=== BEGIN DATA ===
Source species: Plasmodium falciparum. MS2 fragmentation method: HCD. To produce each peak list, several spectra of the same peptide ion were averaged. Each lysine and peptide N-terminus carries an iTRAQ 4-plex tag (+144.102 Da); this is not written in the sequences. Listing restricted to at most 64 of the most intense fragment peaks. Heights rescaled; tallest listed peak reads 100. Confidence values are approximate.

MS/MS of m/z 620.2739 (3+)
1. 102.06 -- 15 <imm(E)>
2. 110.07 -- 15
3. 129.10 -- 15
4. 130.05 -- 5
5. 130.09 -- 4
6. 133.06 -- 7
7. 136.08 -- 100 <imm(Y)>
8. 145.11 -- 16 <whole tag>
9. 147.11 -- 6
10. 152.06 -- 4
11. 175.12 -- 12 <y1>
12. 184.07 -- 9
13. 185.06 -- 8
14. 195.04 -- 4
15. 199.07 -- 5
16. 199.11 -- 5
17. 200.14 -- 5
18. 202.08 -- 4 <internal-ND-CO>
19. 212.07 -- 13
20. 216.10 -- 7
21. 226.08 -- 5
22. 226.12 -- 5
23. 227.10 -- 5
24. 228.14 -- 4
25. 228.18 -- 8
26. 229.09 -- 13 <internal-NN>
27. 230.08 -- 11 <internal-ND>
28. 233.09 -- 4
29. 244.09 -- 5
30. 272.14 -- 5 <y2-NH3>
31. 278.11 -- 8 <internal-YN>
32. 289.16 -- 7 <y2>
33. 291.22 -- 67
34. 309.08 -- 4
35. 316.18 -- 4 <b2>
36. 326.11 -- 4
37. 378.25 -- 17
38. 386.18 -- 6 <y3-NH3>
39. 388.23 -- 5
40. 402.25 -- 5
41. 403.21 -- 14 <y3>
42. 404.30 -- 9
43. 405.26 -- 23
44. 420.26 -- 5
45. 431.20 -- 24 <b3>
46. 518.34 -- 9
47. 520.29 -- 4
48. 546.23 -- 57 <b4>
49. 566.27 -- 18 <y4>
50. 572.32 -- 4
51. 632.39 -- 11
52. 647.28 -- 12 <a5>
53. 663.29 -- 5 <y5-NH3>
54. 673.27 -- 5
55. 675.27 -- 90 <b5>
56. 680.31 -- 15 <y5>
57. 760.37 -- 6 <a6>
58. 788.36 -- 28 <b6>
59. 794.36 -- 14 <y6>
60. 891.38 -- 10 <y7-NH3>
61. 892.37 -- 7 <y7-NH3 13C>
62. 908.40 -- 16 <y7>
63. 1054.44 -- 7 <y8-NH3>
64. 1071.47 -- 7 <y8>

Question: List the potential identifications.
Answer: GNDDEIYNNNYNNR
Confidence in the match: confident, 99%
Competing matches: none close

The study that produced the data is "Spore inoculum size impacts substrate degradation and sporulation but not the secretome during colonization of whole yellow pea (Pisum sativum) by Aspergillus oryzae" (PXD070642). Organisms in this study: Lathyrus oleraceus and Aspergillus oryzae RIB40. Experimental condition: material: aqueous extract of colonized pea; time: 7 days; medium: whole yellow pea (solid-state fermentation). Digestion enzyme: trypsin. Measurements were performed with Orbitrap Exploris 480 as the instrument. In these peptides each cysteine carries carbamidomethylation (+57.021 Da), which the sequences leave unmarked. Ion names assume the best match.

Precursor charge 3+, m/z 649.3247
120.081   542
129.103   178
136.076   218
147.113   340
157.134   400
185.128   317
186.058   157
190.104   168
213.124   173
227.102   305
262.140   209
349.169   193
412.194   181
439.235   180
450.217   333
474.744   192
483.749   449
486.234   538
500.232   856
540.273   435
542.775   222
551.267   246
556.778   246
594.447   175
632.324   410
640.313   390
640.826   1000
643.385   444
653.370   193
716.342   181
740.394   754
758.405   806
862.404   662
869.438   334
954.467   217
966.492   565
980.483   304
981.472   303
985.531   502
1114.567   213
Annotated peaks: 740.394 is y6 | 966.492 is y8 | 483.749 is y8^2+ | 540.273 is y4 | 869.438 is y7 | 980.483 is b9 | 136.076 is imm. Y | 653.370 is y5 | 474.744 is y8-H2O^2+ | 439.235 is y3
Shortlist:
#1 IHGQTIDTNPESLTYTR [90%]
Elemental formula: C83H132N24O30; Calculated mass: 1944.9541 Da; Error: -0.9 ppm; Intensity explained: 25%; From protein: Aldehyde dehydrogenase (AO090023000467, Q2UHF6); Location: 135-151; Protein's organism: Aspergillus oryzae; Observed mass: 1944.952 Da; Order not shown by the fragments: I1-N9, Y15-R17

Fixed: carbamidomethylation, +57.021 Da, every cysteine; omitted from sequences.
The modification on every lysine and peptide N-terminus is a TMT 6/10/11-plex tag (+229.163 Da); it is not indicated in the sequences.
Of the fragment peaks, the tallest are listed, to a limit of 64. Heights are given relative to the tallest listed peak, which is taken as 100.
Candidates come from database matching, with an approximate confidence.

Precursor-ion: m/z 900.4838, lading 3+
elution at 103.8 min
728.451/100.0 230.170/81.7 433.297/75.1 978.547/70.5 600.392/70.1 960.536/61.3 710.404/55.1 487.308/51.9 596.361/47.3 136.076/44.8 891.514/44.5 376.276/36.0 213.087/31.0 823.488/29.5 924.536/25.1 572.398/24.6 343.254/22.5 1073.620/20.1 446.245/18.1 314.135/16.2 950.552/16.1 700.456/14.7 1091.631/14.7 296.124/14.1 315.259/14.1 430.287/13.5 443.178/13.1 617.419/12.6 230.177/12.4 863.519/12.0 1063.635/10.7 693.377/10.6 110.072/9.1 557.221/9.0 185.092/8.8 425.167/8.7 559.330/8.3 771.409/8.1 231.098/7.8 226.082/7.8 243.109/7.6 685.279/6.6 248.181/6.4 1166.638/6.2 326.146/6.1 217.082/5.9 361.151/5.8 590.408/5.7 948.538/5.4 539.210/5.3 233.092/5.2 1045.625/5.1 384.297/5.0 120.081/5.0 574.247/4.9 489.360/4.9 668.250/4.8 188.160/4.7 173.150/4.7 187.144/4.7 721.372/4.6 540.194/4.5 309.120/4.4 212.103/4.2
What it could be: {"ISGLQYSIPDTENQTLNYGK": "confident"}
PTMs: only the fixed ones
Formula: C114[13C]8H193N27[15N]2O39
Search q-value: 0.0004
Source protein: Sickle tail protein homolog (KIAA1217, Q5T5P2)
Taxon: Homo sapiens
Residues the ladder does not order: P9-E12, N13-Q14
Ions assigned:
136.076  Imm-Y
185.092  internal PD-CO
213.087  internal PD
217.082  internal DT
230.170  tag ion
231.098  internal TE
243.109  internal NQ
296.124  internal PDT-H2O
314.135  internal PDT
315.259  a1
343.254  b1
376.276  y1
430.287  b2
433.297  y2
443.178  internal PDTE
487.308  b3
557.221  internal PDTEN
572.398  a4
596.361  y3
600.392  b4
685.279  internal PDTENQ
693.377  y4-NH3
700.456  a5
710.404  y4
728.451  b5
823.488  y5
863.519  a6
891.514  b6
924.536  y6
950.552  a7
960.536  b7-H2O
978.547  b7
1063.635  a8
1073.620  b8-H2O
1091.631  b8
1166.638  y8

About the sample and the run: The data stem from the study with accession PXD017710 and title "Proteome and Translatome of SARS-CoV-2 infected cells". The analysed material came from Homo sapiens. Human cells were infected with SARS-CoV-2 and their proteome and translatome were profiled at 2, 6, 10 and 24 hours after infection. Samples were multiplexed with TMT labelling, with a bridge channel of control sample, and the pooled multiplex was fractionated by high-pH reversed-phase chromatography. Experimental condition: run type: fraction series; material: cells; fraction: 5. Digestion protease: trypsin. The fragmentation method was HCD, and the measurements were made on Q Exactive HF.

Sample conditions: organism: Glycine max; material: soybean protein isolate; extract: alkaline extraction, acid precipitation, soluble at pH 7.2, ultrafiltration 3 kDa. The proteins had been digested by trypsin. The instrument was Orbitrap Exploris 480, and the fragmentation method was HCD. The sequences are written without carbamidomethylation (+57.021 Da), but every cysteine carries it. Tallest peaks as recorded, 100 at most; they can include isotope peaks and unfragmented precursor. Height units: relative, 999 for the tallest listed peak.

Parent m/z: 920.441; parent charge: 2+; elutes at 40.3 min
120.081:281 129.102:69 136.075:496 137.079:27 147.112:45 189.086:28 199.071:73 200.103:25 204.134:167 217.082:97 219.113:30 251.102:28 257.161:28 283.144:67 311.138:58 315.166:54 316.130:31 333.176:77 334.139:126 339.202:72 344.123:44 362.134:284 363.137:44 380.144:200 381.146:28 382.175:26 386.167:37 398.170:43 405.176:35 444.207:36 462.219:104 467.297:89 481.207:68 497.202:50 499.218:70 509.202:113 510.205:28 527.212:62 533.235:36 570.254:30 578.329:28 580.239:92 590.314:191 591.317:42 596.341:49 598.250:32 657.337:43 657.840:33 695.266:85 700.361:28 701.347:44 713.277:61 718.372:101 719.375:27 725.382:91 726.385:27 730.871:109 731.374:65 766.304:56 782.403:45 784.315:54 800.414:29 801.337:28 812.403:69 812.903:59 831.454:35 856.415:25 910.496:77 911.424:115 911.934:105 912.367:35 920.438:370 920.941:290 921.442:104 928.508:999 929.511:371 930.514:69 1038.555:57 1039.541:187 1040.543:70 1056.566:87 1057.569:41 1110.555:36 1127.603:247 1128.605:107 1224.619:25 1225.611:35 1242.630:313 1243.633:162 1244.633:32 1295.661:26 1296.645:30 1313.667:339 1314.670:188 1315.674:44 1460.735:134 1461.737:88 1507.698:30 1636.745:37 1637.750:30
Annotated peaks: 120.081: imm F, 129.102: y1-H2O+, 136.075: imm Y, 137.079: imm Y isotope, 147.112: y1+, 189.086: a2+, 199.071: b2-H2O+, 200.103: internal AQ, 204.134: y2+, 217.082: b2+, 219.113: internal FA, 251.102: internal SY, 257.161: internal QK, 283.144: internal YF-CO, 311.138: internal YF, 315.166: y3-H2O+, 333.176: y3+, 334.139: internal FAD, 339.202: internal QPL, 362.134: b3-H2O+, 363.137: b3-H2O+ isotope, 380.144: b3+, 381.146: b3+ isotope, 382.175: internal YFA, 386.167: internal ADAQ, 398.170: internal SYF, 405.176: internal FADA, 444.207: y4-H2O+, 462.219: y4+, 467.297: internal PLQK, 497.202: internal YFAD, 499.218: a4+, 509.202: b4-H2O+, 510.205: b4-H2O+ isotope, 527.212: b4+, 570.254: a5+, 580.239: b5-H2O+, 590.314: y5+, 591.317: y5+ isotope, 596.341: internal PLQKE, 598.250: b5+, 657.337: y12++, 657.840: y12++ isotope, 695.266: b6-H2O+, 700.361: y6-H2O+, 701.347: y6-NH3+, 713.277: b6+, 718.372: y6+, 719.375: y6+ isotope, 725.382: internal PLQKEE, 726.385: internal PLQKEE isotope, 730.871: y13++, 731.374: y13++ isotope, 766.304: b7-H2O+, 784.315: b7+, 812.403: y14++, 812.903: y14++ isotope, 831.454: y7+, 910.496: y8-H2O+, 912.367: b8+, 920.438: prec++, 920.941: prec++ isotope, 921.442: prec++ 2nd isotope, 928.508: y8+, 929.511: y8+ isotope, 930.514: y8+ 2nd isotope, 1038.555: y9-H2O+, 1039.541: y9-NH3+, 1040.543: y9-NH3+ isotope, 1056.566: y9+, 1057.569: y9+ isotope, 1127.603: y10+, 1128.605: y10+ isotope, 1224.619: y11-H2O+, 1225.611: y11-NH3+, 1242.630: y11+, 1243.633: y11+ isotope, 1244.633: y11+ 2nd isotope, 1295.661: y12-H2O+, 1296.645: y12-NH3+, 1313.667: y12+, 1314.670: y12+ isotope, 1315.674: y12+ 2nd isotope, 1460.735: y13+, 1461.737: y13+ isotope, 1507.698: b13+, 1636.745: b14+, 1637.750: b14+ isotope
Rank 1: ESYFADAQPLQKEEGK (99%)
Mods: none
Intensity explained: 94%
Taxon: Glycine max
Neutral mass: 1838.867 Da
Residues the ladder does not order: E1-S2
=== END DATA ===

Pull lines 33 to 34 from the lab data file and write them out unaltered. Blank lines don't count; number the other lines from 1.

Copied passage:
31. 278.11 -- 8 <internal-YN>
32. 289.16 -- 7 <y2>